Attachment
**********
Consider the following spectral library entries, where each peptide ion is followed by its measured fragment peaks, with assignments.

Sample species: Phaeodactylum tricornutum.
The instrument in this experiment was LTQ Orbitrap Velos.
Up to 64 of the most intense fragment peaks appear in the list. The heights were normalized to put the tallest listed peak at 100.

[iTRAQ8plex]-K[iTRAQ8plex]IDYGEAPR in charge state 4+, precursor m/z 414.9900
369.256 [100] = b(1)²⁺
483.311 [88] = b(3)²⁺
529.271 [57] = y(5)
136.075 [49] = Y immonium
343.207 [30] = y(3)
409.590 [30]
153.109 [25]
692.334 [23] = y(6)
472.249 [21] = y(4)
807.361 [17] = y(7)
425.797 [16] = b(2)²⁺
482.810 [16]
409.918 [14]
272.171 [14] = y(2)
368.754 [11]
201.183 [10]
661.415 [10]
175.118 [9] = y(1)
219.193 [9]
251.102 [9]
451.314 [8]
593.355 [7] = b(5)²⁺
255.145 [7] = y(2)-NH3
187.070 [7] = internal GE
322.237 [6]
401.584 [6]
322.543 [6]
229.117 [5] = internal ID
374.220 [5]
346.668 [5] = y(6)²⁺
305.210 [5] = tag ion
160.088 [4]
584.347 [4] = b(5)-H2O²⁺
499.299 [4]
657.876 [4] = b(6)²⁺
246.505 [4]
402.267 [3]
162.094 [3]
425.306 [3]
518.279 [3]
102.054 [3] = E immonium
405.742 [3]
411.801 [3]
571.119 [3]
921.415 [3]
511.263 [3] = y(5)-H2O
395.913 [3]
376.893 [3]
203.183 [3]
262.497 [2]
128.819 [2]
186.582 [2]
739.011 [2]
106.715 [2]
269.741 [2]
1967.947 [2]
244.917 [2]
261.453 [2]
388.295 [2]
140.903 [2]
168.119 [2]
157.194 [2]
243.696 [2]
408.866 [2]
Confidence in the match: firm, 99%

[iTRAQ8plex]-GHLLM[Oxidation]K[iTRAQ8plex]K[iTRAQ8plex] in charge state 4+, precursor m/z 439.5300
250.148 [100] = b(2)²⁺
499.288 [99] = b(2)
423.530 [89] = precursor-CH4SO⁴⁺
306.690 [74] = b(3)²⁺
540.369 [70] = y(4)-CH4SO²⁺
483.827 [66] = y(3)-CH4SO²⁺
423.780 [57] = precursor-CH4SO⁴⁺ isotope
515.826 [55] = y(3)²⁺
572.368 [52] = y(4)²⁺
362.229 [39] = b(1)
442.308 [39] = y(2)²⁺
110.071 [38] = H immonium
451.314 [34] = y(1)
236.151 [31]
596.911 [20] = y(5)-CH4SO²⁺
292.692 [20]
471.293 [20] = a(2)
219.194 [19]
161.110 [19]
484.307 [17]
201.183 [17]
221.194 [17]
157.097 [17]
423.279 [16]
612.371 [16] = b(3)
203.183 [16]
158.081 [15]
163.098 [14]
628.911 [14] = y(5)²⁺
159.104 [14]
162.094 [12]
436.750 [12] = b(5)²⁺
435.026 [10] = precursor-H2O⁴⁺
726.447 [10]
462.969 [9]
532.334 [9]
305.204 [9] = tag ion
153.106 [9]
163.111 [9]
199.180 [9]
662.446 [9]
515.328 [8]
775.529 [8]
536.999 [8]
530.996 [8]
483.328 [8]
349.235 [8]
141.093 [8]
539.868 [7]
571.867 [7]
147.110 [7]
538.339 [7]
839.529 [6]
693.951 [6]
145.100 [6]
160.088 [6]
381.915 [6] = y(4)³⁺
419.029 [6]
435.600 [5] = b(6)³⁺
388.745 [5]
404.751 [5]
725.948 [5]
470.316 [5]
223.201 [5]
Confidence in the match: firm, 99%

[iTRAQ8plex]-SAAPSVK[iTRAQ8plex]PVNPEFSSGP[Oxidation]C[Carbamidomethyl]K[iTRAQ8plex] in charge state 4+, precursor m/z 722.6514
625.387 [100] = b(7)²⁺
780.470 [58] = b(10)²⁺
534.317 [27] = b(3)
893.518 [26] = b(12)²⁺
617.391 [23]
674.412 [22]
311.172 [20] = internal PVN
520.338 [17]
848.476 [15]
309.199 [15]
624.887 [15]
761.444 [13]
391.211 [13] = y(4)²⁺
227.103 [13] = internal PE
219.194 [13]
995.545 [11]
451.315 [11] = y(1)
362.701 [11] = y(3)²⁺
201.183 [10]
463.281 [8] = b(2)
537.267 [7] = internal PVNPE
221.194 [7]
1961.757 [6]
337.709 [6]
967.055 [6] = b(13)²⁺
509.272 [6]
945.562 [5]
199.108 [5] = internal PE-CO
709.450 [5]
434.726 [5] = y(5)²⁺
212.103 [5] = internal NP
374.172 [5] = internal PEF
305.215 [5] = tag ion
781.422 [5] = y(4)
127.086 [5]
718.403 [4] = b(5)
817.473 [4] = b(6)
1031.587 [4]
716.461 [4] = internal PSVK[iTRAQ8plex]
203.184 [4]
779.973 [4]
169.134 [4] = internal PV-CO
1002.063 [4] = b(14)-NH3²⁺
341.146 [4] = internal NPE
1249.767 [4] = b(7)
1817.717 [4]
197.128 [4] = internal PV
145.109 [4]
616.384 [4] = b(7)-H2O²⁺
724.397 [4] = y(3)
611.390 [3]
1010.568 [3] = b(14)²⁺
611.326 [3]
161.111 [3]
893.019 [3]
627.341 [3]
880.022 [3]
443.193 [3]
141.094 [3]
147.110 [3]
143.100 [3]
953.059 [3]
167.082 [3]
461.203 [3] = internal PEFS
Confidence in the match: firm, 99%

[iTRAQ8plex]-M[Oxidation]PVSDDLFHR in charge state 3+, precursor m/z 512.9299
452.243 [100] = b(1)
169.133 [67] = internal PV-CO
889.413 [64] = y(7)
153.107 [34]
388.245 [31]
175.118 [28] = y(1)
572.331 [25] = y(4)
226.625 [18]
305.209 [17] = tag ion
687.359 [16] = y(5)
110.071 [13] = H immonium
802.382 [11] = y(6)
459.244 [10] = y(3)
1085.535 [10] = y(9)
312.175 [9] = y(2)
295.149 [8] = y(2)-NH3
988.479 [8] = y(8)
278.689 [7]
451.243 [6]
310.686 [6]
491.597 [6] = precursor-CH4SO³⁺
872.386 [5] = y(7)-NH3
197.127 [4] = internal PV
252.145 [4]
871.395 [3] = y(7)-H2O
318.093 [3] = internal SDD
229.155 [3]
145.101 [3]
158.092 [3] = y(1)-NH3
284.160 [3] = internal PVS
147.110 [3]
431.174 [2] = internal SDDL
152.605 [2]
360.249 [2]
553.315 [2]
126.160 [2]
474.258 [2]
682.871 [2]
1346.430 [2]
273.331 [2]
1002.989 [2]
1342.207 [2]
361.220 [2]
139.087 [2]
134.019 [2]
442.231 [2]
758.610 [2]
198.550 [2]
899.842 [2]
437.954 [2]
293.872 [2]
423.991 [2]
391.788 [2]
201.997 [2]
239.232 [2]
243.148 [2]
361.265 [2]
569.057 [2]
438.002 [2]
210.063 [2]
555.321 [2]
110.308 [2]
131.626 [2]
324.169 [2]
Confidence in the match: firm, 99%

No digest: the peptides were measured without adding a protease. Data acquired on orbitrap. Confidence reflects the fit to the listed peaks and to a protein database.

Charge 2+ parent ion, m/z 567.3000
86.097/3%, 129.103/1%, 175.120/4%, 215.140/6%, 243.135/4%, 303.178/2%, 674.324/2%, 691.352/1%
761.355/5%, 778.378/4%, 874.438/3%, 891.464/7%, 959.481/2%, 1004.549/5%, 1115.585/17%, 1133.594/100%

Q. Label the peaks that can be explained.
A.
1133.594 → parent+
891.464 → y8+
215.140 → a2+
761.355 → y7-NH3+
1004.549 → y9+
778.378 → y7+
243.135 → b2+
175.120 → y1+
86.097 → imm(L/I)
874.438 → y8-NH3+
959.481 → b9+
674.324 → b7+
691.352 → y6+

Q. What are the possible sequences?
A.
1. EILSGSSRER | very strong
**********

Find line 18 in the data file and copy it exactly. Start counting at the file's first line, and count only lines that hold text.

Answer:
409.918 [14]